But, in the years that followed Hawthorn’s misjudged Champagne celebration, the shadow of the 1955 disaster loomed large. And, although safety measures were extensively revised, one dangerous tradition remained. The Le Mans-style start, where racers would line on the opposite side of the track, wait for the flag — and then race to their cars, jump in and tear away as quickly as possible, had long been a signature of the endurance race.
However, in 1969, Jacky Ickx staged a one-man protest against the practice. Ford’s golden boy had recently lost his teammate, Willy Mairesse, and was mindful of the dangers of the tradition. Rather than running, he walked slowly to his car — almost being hit in the process — and took his time to strap on every one of his safety harnesses. Seconds later, before Ickx had even got going on a race he would eventually win, British gentleman-driver John Woolfe lost control of his twitchy Porsche 917. He hadn’t strapped in, was thrown from his exploding car and killed immediately.
Death and petrol have always gone hand in hand at Le Mans. And, despite Ickx’s appeal for safety, the years that followed saw many lose their lives on the fabled track. In 1972, Swede Jo Bonnier launched his Lola Cosworth into the trees by the Indianapolis bend and died on impact. Andre Haller skidded his Datsun at the Mulsanne Kink in 1976, incurring fatal chest injuries. And, in 1981, Jean-Louis Lafosse killed himself and two marshals when his Rondeau veered into a barrier on the main straight and was thrown across the raceway.
John Sheldon, a British racing driver, almost joined this list in 1984 when his Aston Martin flew into the undergrowth off the Mulsanne Straight, crashing at almost 200mph and starting a forest fire. A marshal was killed, but Sheldon — who never remembered the accident — scrambled free with mere burns. And his miraculous escape kicked off a spate of near-misses.
The following year, Dudley Wood destroyed his Porsche 962 in practice — crashing so hard that he cracked its engine block. He survived. As did John Nielsen, who flipped his Sauber-Mercedes at 220mph over the Mulsanne hump, landing it upside down on the asphalt. And Price Cobb, who managed to escape the wreckage of his crashed Porsche in 1987, did so seconds before the fuel tank exploded.
Although the 1980s clearly provided more than its fair share of incident, including Roger Dorchy clocking the fastest ever speed of 253mph during the 1988 race, little can eclipse the glamour of the 1970s, when movie stars were drawn to the high octane excitement of the Circuit de la Sarthe and the Le Mans legend shifted into overdrive.
In the months leading up to the 1970 race, Hollywood actor Steve McQueen had been lobbying Warner Bros to produce a film titled Day of the Champion — the story of an endurance racer at Le Mans. The studio passed, sold the picture to Cinema Centre Films, and production began on the newly retitled Le Mans. Unfortunately, the new studio was uncertain about casting McQueen as the lead of his own passion project, and even tried to halt production to coerce Robert Redford into the main role. McQueen found out, and eventually forewent a salary and any percentage of the profits to get the film made.
"In the 1970s, movie stars were drawn to the high octane excitement of the Circuit de la Sarthe — and the Le Mans legend shifted into overdrive..."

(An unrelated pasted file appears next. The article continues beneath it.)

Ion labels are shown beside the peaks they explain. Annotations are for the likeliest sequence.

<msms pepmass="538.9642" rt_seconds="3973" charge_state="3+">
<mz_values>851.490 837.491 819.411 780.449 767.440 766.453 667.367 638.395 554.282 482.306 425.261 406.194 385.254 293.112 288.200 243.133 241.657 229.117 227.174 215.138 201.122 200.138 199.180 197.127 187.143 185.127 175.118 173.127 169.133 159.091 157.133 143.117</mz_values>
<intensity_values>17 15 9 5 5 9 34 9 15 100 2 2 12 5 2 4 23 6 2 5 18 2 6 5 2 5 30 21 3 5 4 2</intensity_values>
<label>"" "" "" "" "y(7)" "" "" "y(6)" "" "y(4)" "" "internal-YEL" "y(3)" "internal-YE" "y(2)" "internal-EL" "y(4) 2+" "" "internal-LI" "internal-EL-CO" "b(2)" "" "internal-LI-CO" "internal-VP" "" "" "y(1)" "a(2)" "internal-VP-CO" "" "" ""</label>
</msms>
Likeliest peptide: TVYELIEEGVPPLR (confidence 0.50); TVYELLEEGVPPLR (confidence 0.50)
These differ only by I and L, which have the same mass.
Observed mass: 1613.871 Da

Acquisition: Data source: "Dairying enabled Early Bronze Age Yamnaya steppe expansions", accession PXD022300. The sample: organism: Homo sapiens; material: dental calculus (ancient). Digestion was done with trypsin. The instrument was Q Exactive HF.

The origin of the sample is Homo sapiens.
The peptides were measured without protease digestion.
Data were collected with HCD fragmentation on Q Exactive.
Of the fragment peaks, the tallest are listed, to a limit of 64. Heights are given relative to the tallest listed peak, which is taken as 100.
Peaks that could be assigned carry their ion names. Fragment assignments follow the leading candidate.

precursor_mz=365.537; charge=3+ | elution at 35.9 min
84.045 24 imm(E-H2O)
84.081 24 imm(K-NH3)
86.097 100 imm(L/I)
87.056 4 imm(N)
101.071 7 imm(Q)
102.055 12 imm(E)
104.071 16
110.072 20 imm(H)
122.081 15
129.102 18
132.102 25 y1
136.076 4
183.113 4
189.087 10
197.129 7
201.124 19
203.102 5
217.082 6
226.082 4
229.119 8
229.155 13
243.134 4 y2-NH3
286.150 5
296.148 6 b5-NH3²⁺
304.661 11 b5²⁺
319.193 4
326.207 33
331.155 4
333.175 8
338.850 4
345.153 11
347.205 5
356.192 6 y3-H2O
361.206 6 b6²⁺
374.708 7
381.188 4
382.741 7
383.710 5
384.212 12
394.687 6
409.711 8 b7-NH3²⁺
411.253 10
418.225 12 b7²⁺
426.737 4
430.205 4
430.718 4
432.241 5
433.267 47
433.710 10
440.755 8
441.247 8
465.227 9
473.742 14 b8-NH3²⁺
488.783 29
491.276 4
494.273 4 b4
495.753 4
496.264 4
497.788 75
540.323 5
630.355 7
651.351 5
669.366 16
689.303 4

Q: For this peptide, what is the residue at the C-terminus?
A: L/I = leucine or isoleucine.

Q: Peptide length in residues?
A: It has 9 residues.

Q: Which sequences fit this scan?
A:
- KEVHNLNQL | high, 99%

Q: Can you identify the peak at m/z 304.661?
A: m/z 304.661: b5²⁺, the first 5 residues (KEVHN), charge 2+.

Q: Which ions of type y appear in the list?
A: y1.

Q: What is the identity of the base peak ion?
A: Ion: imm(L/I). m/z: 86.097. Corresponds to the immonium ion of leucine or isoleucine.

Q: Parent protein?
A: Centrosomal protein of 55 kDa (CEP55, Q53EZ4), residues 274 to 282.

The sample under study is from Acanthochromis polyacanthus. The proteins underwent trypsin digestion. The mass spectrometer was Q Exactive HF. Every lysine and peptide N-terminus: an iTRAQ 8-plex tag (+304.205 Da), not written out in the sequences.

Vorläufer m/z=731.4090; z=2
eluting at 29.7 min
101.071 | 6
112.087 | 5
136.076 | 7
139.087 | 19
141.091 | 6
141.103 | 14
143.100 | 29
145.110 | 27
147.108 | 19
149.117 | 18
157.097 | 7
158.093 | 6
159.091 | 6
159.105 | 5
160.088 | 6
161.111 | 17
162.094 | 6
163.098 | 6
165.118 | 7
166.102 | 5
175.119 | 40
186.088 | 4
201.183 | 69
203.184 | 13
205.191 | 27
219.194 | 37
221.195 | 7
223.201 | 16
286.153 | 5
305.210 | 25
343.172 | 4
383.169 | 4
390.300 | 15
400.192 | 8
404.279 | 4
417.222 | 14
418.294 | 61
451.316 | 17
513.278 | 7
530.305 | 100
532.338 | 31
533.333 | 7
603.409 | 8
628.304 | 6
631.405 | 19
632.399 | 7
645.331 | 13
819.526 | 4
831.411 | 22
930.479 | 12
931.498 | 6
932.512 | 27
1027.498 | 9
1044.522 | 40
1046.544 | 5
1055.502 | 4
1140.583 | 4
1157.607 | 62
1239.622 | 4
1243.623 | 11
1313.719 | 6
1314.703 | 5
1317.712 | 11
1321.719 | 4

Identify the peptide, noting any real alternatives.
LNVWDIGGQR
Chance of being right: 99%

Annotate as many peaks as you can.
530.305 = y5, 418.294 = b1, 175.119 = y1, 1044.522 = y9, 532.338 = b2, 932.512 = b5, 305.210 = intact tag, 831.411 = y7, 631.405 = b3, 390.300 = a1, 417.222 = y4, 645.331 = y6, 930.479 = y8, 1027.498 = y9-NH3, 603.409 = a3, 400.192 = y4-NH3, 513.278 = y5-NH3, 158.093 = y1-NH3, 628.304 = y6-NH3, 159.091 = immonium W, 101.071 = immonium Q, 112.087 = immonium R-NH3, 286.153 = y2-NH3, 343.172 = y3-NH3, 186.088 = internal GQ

Production was no smoother. Fresh off a second-place ranking at the 12 Hours of Sebring, McQueen wanted to drive a Porsche 917 in the race with Jackie Stewart as his co-driver. Much to his chagrin, McQueen’s insurance providers blocked this proposal. And, although rumour has it that McQueen concealed his identity to drive in the race — finishing ninth in his own Porsche 908 — the likelihood is that any race sequences shot on the day were of German Herbert Linge at the wheel.
Not that McQueen escaped any scandal. Production continued around the Circuit de la Sarthe for weeks after the race and, one stormy night, the actor crashed and rolled his own car in the rain — carrying his personal assistant and the film’s female lead as passengers. So as not to cause a stir, McQueen didn’t call an ambulance, and instead decided to steal a car from a nearby French farmhouse. The farmer spotted him, threatened him with a shotgun and left the actor with one more unsavoury on-set story. In fact, McQueen was allegedly so disenchanted after production wrapped that he didn’t even attend the film’s premiere; and never raced a car again.
Despite the ‘bloodbath’ — McQueen’s own description — of Le Mans, other actors found themselves drawn to the track. Like McQueen, James Garner and James Coburn, Paul Newman was a keen racing driver — and he took his rain-soaked swing at the endurance race in 1979. Ironically, given the turbulent weather, the Porsche 935 entered by Newman and his driving partner, Rolf Stommelen, was liveried up with exotically coloured Hawaiian Tropic decals. But, through the rain and a 23-minute-long pit stop caused by a stuck wheel nut, Newman stormed to an impressive fourth place ranking — in a field of 55.
In the years since, no celebrity driver — from Patrick Dempsey to Pink Floyd drummer Nick Mason — has managed to come close to Newman’s accomplishment. The Jackie Chan DC Racing Team, yes that Jackie Chan, cleaned up second and third places in 2017, but the actor was nowhere near the driving seat. Even more minor celebrities, such as Mark Thatcher, son of Margaret, have had unsuccessful cracks at the race — Thatcher achieved a DNF in 1980, two years before he was to go missing during an attempt at the Paris-Dakar Rally. But that’s a story for another time.
This story, of Le Mans, is rather one of superstars and socialites; of unplanned pitstops and pre-race Champagne. It has evolved from an event of pluck, derring do and petrol-powered peril, to one of science and calculation. Indeed, this year, Toyota clocked 385 laps to claim victory — 257 more than Captain John Duff and the Bentley team completed to seize victory in 1923.
Countless innovations — from turbocharging and biofuel to aerodynamic styling cues — have filtered down from Le Mans cars to production vehicles, the enduring tales and achievements of entrants past still inspire modern racers, and the 24 Hours of Le Mans still spends one rip-roaring day a year earning its place in the Triple Crown of Motorsport. With a century of competition on the horizon, there is only one certainty for this nerve-testing, blood-tingling, death-defying race: it will endure.